That's what a Babylonian child grew up hearing.

But that's not the story I was told in school.

Here's what my teachers and textbooks taught me: A long time ago, a very, very long time ago, the universe began with a huge cataclysmic explosion. For a short fraction of a second, everything was heat and light, all the energy in the known universe in one place. Then everything went rushing outward, faster than we can realistically contemplate. Some of the stuff of the universe formed into great burning balls, and then those balls eventually burned up and coalesced into stuff like carbon, and then those stars exploded, and from the leftover stuff form the explosions, planets were formed.

So much later that it's difficult for our minds to contemplate, on one of those planets around a small star, conditions were just kinda accidentally right for life to happen, and so life started. We don't really know how, and we can't duplicate it, of course, but somehow the little microscopic thingies lined up in the right order and something unusual happened and the little microscopic bits did something else and then they were alive. And so life on Earth began with some kind of pond scum, probably. And some of that pond scum survived, and it grew up and became bacteria and tadpoles and dinosaurs and trees and roses and penguins and other critters.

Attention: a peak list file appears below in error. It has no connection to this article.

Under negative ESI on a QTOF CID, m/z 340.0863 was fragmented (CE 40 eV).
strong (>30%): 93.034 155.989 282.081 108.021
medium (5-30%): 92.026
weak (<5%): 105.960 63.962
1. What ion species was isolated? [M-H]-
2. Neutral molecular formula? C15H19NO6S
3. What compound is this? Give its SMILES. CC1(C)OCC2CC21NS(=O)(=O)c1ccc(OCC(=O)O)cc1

And then, so the story goes, something called natural selection takes over. Natural selection says that the strong critters survive and the weak critters get eaten, which is okay because the weak critters are, well, weak, and I guess they deserve to be eaten. So whatever it was that made the strong critters stronger than the weak critters gets passed to their children, and after a really long time you get a species of critter that doesn't look anything like what you started with.